Tennessee: New BCBS contract shocks providers

Sunday, September 26, 2010

NASHVILLE, Tenn. - Tennessee is the latest state where BlueCross BlueShield (BCBS) is wreaking havoc on HME providers.

To cut costs, Volunteer State Health Plan, a subsidiary of BlueCross BlueShield of Tennessee and one of three managed care organizations to administer benefits for TennCare, the state's Medicaid program, recently signed a contract with CareCentrix to handle DME claims. In turn, CareCentrix wants to pay DME providers, on average, 15% less than they're currently getting paid, according to news reports.

"I'll frame it to you this way," said David Bowman, owner of A&D Healthcare in Memphis. "There are a significant number of high-volume DME items where they set reimbursement at or below our acquisition costs. We're not trying to get rich, but this isn't sustainable."

CareCentrix has sent new contracts to DME providers and plans to put the new fee schedule in place Nov. 1.

Provider Scott Perkins says he won't sign the contract. Not when, for example, reimbursement will go from about 57 cents to 37 cents for briefs and about $175 to $110 for oxygen concentrators.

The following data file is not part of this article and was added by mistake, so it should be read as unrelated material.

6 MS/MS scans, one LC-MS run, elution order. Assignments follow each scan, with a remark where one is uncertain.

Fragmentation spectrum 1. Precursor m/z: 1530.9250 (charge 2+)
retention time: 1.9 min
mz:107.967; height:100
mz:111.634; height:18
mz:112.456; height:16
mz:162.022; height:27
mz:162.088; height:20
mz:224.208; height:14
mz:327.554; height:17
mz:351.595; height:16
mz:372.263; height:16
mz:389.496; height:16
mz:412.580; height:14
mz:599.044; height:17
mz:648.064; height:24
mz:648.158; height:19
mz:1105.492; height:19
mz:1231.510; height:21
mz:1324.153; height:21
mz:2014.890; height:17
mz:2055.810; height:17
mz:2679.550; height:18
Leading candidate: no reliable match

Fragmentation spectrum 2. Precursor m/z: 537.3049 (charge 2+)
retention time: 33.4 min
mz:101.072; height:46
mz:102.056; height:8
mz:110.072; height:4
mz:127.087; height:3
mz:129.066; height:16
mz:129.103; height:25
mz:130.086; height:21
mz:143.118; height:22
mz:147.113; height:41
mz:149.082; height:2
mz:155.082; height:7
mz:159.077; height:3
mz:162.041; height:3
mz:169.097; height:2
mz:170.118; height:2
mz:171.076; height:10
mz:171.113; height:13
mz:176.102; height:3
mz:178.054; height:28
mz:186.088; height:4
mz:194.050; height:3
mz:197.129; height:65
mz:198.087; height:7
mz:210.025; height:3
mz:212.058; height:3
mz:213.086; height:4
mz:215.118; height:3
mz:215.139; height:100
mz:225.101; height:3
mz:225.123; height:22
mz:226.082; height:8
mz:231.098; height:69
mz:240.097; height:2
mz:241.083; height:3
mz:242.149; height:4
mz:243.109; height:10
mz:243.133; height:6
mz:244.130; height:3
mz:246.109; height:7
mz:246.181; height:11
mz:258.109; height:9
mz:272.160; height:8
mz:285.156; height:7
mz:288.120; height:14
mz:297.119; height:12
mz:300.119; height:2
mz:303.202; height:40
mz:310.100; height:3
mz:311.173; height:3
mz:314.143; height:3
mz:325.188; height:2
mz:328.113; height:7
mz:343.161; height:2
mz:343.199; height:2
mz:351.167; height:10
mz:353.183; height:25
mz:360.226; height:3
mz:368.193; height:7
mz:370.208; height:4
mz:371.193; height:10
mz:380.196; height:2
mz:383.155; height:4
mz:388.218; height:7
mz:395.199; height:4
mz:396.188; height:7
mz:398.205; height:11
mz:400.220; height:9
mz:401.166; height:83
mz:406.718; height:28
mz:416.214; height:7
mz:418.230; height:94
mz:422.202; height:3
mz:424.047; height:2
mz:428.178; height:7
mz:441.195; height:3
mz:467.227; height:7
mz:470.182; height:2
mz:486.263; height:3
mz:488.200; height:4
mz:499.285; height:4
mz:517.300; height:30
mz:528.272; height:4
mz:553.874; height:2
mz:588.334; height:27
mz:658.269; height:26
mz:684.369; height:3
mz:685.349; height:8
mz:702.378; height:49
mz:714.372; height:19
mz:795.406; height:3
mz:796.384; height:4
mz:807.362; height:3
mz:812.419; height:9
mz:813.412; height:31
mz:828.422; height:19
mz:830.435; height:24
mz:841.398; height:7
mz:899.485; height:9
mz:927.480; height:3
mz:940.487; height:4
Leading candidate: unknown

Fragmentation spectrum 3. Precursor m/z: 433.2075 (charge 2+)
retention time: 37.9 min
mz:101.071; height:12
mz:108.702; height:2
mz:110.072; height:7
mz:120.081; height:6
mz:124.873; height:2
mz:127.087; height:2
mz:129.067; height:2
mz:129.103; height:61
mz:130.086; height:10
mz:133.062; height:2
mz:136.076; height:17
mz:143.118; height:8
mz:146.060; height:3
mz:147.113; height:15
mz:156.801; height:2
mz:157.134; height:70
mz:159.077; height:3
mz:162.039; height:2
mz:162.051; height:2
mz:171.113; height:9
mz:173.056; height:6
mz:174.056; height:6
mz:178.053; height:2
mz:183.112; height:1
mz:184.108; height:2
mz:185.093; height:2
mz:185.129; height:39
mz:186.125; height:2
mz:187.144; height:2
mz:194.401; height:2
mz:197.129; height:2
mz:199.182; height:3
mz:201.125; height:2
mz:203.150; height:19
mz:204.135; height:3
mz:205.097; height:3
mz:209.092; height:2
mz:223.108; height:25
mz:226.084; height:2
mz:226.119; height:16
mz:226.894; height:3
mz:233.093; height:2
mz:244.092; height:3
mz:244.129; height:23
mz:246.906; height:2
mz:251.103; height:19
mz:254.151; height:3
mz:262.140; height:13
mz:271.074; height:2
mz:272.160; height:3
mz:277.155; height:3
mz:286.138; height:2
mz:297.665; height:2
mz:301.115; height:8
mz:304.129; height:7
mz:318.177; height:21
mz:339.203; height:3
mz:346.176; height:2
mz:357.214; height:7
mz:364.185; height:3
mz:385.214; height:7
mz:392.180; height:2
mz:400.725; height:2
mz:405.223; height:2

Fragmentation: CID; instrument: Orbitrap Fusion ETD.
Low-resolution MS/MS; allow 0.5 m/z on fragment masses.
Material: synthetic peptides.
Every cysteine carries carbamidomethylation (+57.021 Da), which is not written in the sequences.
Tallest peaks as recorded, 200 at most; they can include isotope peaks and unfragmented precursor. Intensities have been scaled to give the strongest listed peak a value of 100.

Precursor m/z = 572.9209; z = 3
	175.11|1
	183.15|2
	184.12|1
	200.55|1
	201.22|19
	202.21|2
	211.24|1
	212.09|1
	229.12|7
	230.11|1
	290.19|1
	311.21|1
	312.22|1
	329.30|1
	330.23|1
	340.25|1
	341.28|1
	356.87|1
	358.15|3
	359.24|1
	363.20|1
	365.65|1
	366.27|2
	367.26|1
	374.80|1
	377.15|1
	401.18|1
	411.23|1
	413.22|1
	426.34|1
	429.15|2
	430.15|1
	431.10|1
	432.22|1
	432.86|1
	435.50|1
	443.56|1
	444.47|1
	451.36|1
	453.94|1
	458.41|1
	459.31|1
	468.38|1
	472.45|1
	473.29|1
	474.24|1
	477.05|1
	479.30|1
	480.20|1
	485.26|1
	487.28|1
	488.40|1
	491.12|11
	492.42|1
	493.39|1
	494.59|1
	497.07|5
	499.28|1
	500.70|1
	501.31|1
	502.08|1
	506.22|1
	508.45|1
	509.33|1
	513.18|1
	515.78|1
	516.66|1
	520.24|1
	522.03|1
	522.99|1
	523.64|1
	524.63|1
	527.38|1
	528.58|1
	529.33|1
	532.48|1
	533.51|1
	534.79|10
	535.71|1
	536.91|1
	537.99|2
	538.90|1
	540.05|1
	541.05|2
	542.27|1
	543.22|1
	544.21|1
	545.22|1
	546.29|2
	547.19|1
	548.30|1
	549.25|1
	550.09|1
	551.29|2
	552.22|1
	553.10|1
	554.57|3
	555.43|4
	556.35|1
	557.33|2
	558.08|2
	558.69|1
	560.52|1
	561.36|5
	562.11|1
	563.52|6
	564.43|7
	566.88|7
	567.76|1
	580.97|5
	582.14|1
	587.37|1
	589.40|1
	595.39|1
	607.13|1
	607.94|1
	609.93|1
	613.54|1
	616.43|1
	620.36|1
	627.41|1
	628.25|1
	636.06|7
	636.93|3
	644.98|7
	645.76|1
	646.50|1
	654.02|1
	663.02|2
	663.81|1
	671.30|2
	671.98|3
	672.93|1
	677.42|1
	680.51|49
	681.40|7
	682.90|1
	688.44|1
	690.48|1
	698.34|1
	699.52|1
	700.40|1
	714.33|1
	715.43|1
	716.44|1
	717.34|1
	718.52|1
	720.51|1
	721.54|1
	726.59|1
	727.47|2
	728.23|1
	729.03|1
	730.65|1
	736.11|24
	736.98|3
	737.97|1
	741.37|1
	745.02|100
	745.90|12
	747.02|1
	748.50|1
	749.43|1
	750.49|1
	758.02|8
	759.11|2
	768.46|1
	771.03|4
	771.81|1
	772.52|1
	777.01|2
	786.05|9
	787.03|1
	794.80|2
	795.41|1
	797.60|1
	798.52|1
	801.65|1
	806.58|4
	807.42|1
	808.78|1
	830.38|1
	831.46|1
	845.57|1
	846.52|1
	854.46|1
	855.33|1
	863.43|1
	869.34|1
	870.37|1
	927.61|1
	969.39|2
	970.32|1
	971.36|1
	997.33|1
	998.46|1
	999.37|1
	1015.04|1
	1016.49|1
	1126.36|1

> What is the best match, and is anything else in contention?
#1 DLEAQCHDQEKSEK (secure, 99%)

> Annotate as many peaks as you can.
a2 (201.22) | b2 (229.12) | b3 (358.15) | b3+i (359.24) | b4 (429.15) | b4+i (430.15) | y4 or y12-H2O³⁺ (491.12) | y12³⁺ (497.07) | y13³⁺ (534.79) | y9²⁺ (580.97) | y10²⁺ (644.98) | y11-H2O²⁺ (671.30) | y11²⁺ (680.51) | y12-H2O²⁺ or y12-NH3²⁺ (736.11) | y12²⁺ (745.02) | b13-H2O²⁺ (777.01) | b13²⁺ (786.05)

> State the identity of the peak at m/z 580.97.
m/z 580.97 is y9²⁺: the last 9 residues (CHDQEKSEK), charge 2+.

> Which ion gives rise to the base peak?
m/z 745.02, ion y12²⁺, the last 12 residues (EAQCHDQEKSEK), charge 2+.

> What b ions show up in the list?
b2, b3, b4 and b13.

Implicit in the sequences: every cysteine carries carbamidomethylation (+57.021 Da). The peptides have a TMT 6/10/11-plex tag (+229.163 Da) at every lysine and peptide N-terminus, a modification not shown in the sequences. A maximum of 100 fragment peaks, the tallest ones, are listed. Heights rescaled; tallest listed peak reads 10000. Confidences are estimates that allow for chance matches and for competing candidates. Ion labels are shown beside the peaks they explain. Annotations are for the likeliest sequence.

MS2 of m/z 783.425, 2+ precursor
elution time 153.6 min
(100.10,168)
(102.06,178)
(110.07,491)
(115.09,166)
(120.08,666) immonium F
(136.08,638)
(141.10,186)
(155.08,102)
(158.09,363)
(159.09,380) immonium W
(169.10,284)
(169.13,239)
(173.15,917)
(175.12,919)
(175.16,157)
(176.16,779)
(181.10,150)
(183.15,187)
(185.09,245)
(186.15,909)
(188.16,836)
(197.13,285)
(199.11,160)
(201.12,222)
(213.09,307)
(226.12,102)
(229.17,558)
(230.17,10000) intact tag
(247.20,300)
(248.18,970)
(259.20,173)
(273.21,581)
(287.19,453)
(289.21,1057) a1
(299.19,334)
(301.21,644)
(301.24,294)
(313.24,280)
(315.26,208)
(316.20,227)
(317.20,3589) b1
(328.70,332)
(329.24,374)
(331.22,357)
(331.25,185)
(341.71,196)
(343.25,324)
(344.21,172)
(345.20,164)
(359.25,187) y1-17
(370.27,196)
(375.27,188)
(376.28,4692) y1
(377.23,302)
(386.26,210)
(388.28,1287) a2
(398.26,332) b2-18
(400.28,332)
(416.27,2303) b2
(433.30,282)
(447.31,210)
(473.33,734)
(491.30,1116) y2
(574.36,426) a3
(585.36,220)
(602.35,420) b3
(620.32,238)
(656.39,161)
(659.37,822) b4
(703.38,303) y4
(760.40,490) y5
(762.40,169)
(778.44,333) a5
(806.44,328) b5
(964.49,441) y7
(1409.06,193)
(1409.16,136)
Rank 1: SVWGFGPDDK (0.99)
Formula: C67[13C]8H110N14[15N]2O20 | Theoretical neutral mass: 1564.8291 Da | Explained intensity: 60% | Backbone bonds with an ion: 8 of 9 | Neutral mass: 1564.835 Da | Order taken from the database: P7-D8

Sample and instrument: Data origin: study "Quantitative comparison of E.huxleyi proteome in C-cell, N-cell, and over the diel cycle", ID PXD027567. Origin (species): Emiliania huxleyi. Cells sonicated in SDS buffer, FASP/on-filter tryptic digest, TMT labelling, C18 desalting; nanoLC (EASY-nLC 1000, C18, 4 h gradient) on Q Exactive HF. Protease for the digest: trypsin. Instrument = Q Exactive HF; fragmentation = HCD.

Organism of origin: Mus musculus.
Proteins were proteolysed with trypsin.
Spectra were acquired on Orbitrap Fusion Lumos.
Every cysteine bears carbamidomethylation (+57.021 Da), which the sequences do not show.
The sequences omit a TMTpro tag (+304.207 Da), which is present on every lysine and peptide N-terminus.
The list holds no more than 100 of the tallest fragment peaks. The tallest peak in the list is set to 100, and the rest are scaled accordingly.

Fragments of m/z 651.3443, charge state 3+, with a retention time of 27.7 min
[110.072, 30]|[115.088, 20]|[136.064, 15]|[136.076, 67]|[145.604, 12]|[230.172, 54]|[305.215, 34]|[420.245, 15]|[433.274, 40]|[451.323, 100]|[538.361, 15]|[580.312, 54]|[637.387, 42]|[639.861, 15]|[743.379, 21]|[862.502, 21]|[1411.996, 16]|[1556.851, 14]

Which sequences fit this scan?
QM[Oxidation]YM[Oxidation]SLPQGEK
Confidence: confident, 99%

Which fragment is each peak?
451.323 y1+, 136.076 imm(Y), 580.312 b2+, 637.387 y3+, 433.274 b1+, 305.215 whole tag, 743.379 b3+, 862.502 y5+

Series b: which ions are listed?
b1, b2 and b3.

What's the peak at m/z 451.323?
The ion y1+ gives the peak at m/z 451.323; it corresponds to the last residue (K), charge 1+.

"I'll probably have to let one person, if not two, go," said Perkins, director of Bradley Medical Equipment in Cleveland, which relies on BCBS of Tennessee for about 12% of its annual revenues.

Providers continue to reach out to BCBS of Tennessee, in the hopes that they can strike up some sort of compromise.

"BCBS of Tennessee has been good to DME providers, and we're sympathetic that there are budget issues for them and the state," said Bowman, who also chairs the DME advisory group for the Tennessee Association for Home Care. "But what they're trying to do has to be fair. They can't run all the DME providers out of business."

In BCBS's eyes, however, working with a smaller pool of DME providers isn't necessarily a bad thing, because it saves money. In Florida, for example, it has shrunk its network down to 15 providers.

"The major impact has been slow service," said Carl Wallman, president of Galaxy Medical in Fort Lauderdale, Fla., who was shut out of the BCBS network, costing him $600,000 in annual revenues. "Providers in the network are getting referrals that are less than good, like driving 500 miles for a patient lift. It's not the sort of thing anyone wants to do."

BCBS's moves continue to baffle Perkins.

"In the '90s in Tennessee, they switched to one provider for DME and that provider went out of business in a year and a half," he said. "Now they're looking to go from TennCare to Blue Cross to CareCentrix. I'm not an actuary, but it would seem like the more people you involve, the costlier it gets. Its bureaucracy at its finest."